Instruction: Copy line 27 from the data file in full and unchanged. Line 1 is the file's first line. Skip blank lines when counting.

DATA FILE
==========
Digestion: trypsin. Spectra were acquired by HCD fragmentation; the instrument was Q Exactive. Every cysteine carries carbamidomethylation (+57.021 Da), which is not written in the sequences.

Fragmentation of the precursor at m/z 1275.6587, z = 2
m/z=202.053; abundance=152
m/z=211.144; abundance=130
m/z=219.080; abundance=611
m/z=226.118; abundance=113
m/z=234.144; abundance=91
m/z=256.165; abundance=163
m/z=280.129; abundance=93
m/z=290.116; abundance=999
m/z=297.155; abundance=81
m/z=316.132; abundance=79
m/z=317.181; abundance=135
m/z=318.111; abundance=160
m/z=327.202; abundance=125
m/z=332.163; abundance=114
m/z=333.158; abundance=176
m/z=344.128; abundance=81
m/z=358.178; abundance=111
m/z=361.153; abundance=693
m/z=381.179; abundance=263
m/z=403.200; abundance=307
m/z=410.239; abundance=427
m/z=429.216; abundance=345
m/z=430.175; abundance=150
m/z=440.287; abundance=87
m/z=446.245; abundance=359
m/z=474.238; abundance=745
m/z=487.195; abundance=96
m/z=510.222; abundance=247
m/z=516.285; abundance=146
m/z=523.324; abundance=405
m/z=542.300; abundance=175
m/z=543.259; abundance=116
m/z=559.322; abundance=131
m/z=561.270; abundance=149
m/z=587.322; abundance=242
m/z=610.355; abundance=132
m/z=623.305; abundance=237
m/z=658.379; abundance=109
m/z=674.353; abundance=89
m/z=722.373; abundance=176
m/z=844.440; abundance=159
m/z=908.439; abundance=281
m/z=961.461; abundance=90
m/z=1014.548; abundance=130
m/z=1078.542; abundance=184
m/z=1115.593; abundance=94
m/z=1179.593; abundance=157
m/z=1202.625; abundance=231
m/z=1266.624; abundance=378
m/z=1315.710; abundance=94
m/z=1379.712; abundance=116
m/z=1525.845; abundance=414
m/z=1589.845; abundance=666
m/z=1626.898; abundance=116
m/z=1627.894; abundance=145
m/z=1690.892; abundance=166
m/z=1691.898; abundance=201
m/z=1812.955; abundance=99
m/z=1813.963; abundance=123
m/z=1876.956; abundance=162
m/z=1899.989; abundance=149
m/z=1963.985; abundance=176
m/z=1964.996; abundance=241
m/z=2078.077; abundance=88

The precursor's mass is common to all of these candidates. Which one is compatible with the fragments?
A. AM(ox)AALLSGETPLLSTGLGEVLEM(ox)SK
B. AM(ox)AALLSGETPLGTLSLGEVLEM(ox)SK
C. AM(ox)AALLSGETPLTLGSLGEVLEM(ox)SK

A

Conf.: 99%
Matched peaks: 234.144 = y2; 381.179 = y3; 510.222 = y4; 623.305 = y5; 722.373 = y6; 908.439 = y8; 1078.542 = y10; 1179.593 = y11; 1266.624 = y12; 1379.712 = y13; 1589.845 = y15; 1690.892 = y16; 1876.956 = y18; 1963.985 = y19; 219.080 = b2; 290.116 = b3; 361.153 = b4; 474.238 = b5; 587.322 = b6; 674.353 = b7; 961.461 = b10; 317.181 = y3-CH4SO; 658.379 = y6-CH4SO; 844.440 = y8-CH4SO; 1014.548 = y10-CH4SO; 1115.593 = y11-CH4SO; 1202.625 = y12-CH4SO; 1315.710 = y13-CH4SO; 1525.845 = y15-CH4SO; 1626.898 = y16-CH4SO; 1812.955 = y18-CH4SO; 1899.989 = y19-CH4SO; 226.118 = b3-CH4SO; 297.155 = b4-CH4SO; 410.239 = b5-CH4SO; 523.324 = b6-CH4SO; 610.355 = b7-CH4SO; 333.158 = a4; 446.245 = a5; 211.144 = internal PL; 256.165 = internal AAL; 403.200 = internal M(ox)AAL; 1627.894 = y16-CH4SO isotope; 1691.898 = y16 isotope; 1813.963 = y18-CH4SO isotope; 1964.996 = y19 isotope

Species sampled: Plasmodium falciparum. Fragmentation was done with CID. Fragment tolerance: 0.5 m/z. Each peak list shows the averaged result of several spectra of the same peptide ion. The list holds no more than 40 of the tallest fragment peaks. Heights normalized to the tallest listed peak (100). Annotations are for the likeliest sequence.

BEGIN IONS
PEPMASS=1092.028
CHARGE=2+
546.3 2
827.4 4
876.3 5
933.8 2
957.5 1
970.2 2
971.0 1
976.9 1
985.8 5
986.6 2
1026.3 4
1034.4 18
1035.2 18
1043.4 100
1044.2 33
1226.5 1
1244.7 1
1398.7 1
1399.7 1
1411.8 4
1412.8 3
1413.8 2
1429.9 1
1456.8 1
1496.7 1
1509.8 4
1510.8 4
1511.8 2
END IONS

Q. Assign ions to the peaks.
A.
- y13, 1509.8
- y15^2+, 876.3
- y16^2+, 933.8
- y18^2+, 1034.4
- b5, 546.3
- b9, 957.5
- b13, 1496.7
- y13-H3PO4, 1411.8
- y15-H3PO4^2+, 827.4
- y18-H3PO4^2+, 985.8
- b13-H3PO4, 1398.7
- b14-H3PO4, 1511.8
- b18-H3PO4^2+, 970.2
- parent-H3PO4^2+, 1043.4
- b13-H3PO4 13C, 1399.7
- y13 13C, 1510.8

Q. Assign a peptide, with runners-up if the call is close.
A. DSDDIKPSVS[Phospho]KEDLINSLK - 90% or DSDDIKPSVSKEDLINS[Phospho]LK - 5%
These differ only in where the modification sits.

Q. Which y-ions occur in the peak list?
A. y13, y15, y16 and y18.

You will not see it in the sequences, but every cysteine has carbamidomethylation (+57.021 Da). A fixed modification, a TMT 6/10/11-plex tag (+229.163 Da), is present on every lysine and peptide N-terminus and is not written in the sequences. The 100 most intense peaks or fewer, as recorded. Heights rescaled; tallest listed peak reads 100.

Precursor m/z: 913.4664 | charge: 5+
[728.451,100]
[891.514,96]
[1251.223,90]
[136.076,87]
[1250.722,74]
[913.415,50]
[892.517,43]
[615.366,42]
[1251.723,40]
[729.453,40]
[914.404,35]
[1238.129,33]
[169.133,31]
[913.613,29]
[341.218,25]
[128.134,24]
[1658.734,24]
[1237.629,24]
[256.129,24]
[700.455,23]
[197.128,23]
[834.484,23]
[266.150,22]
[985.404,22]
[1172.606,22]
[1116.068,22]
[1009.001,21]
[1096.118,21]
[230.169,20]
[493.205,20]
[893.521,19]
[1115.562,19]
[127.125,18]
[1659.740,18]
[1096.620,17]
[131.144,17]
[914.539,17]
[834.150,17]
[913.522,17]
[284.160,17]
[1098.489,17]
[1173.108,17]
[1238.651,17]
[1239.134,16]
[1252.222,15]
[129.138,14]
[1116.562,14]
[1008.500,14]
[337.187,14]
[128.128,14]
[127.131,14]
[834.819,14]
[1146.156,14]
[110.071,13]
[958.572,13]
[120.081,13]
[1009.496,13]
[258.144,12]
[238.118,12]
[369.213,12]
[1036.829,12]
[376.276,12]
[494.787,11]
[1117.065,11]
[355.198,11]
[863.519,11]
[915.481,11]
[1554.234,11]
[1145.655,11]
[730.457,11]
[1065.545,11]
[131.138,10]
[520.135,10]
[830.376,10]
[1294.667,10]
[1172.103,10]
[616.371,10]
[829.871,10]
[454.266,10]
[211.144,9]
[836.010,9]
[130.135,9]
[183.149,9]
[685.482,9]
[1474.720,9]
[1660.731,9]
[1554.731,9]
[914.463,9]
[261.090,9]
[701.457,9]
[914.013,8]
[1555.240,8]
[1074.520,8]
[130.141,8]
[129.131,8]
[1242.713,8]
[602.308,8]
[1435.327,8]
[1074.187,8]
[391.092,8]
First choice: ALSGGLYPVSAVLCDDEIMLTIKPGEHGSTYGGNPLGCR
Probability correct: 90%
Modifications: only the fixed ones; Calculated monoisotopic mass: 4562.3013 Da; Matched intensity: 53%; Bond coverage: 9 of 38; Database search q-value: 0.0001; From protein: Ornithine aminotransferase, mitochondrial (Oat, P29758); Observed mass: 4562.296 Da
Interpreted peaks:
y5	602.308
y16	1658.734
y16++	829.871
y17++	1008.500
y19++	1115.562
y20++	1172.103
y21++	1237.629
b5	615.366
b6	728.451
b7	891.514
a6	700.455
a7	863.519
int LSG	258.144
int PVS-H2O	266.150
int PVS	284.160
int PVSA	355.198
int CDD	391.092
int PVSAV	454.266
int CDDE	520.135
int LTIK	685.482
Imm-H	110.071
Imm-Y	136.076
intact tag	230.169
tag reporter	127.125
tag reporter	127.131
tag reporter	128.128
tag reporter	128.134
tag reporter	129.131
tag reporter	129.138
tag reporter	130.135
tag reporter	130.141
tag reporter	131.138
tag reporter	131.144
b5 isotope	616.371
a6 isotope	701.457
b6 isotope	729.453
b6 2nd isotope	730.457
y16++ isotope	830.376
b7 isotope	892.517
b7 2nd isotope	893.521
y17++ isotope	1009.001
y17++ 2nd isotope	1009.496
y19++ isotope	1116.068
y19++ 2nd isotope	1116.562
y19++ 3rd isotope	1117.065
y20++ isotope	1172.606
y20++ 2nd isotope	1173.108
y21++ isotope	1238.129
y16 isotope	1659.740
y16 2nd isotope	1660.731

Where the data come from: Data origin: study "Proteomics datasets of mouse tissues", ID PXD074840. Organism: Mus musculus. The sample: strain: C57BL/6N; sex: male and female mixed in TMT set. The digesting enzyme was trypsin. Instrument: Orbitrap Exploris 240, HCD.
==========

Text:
m/z=446.245; abundance=359